03-03-12, 11:10 AM
Don't get too brand exclusive based on your road bikes. I have a Specialized Ruby road bike and figured that meant the Specialized Safire mountain bike would be a good fit. On paper, it looked perfect. In practice, it was the most awkward bike ever. It looked like it fit, and it was okay if I was riding in a straight line on the street, but as soon as I tried doing anything fun with it (and that's the limited fun you can have in a parking lot test ride too...I didn't even bother finding out if I could demo one), it felt freakin' weird. Basically, I didn't like how it felt as soon as I moved out of a neutral position. Don't take that to mean that all Specialized Safires are trash though...just trash for my body proportions, I guess.
The trails are too hot to ride in the early morning and in the evening too? I would think trails would be better than the road because of shade (unless they're completely exposed). I prefer mountain biking in the summer...but then again, I've never ridden SoCal (or anywhere quite that far south).
I doubt SoCal is too hot to ride-- you ride your road bike during the summer don't you? But I do think your budget could use more time to fatten up. :)
03-04-12, 10:15 AM
Trails in the desert SW are so much better than pavement. Pavement retains the heat in the summer and just gets hotter. Vegas is different than SOCAL, but one summer day I was skinny tire biking and had a tire separate from the heat. I have been road riding a lot lately so I can do some charity rides with friends. It has so fun parts to it. But it gets so humdrum (IMO) and tedious. The trails and scenery in SOCAL have so much diversity. You have desert, jungle, vineyards, power line roads, Big Bear is a Mecca, WOW, what a place. Get as good a big as you can and introduce yourself to a couple clubs.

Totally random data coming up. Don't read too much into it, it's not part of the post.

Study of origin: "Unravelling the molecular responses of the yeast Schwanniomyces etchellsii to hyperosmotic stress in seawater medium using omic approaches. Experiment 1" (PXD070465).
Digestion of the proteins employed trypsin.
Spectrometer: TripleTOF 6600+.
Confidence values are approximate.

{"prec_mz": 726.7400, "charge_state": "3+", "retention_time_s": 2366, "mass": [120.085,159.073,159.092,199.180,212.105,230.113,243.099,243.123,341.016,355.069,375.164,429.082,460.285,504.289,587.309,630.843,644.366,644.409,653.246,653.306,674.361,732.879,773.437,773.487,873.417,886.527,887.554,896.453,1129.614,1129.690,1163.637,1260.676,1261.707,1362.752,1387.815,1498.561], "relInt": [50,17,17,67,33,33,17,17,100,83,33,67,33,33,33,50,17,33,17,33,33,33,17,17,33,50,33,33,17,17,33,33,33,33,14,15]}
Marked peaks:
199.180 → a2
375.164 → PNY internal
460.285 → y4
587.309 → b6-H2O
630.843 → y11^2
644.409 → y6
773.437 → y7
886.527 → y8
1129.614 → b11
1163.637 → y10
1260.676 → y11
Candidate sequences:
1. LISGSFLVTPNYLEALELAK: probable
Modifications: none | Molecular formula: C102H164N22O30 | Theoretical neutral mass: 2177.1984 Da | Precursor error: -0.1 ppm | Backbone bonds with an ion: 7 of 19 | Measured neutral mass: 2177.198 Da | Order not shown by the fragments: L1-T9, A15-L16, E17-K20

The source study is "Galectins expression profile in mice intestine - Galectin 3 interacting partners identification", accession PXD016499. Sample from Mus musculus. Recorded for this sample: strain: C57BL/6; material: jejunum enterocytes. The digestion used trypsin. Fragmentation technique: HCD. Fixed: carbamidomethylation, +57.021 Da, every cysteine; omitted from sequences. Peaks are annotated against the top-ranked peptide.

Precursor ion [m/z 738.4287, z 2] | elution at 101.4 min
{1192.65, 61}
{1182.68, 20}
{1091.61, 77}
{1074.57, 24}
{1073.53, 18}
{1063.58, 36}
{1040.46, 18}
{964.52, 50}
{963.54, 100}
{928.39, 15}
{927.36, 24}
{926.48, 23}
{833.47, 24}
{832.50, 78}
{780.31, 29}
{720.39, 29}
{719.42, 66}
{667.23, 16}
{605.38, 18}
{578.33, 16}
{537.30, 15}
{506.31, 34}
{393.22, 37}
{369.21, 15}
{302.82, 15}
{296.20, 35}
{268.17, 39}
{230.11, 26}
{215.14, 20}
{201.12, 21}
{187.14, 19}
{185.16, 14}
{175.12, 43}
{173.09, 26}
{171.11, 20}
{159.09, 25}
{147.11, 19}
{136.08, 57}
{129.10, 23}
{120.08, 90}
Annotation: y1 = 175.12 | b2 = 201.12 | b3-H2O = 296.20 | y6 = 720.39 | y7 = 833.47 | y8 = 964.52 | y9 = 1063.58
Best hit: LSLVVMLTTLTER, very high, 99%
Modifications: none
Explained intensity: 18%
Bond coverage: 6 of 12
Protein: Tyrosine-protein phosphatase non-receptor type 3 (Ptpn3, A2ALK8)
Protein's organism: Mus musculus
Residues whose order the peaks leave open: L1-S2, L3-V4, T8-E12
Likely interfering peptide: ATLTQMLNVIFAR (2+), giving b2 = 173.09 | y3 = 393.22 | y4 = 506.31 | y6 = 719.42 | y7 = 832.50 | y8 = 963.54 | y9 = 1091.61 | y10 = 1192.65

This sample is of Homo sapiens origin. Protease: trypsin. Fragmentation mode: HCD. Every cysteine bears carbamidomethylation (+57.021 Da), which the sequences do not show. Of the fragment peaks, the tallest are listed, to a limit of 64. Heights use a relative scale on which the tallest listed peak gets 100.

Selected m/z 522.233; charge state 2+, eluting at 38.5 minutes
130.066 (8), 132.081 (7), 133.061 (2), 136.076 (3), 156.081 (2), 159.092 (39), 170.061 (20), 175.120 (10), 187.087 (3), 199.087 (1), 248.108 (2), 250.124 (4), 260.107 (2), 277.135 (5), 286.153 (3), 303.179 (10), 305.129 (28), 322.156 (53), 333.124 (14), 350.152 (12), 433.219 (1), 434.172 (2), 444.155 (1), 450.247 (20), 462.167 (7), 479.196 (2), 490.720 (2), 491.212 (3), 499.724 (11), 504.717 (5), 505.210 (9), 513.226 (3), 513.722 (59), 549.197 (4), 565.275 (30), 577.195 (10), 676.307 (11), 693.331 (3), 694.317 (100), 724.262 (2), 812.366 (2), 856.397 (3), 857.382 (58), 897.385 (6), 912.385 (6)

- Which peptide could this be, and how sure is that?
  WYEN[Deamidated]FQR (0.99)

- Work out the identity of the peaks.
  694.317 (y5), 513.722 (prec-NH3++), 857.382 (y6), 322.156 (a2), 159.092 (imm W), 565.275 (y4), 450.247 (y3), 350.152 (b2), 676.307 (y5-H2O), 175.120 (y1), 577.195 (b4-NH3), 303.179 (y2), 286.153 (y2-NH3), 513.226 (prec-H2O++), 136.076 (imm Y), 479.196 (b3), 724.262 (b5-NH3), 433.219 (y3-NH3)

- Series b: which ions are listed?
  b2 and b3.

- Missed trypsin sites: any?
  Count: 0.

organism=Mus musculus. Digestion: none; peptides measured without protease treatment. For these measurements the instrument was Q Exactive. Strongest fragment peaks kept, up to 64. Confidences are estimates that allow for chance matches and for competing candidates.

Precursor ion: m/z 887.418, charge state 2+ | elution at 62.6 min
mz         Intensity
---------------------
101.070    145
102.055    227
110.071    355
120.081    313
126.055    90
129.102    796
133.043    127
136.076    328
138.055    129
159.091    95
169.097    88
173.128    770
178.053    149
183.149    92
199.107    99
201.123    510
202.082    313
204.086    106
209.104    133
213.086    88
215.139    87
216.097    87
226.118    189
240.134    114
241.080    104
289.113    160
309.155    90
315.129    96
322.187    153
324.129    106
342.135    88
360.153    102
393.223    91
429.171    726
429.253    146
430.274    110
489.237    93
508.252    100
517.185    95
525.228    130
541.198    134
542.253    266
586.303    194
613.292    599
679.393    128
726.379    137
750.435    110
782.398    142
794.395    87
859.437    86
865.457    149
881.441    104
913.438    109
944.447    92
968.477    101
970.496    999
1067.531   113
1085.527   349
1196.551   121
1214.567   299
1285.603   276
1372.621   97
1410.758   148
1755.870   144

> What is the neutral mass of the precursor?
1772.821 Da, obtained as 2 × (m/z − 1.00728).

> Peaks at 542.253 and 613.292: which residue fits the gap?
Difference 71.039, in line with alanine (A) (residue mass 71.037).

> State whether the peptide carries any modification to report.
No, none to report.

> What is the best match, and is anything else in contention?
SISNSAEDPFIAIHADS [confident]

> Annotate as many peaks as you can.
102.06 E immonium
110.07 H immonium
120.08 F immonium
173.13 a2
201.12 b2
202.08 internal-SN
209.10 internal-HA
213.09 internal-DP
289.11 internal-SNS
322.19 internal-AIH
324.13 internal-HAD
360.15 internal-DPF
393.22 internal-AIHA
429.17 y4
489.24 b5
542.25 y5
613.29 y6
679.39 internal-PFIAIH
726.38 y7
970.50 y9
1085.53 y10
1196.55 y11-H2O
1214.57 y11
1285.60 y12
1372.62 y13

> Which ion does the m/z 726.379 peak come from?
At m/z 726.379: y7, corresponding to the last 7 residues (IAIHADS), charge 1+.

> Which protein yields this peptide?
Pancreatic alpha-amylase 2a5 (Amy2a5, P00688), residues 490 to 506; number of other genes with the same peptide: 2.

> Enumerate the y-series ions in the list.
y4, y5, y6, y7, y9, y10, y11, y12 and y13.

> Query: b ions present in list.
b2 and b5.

03-09-12, 05:31 PM
I also am a dedicated roadie for many many years. I got the MTB urge a bit back for winter riding and a different riding style.
So I went out and bought a BMC TE-01 hardtail with full SRAM XO, easton EA90 XC wheels, one of 9 bikes I own. While I won't make the complete transition to trail riding, this rig is the most awesome machine I have ever ridden. I have a 1990 Schwinn KOM S9 w/ 1st generation shimano XT I use to ride when I got the urge.................but BMC is like riding a BMW X5 w/ an M package.
03-09-12, 05:34 PM
^^^Now there is a review!
03-09-12, 07:32 PM
...So I went out and bought a BMC TE-01 hardtail with full SRAM XO, easton EA90 XC wheels...
I'm thinking you missed the part about the $800 budget.:D
03-09-12, 08:47 PM
Get a 29er! I have a Felt Nine Sport and love it!
The trail is within your budget, or buy the Sport when your Felt dealer has 10% off.
If you want a 26er
I had a Giant Revel 2 for a while, but it wasn't as fun as the nine!
Edit: I just saw that you're short. Nevermind, stick to the 26ers.
03-09-12, 09:11 PM
Edit: I just saw that you're short. Nevermind, stick to the 26ers.
Yeah, I tried a Giant 29er at my LBS and it was wayy too big for me.
03-10-12, 01:34 AM
Avoid the 29er trap...you are simply not built for one. Same for myself(5'6"). Ride all the size small bikes you can then decide. Trust me - you are in NO HURRY.